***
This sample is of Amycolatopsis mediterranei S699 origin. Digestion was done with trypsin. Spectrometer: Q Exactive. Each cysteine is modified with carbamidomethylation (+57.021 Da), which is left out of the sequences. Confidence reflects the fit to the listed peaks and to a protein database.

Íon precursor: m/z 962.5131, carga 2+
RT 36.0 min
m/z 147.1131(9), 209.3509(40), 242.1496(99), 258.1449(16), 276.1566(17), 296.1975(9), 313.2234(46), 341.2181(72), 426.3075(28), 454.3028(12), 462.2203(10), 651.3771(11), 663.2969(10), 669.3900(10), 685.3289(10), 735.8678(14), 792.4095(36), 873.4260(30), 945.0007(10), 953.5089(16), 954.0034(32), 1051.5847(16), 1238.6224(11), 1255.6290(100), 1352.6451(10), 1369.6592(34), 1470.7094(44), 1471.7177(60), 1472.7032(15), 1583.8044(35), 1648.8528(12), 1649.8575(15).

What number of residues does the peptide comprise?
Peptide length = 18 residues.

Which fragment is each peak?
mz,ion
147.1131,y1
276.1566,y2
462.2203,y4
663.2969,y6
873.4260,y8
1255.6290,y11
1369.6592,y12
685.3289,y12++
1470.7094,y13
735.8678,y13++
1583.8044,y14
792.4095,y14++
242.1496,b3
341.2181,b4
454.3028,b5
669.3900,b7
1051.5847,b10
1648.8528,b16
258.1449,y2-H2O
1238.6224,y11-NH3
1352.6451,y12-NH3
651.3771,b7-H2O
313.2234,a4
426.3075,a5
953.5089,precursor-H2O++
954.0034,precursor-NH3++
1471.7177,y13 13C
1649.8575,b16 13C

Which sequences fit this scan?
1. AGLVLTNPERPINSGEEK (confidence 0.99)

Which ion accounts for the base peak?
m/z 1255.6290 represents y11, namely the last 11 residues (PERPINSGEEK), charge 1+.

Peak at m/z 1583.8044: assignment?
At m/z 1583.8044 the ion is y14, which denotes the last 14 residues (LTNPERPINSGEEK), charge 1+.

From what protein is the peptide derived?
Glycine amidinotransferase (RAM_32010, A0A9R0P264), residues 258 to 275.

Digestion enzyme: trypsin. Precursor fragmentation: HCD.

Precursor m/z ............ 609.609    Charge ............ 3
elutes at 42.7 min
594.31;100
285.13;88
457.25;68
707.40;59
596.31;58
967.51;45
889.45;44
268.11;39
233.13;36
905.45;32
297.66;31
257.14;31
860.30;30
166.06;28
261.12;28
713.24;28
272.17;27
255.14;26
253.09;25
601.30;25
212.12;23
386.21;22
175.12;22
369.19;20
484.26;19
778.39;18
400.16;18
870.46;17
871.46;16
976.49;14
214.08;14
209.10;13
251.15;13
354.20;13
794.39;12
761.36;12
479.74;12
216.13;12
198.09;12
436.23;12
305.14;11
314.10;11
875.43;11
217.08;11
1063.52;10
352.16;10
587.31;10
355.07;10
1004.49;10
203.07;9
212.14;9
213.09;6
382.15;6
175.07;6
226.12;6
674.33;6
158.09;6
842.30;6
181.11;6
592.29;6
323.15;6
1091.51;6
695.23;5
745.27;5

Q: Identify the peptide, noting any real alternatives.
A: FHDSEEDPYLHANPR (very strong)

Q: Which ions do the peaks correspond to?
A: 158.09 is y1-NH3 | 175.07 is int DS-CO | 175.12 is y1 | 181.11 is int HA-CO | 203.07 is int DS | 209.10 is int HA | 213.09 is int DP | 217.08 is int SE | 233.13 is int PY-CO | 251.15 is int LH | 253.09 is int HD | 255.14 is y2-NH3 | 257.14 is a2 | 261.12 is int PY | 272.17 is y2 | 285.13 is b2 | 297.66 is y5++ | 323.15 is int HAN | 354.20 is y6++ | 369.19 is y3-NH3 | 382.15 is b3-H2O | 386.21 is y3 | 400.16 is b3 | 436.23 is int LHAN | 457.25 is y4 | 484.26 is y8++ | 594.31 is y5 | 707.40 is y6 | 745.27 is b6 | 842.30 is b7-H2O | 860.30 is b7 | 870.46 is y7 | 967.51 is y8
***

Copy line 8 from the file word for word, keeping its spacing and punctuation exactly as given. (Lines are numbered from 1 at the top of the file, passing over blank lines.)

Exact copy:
mz,ion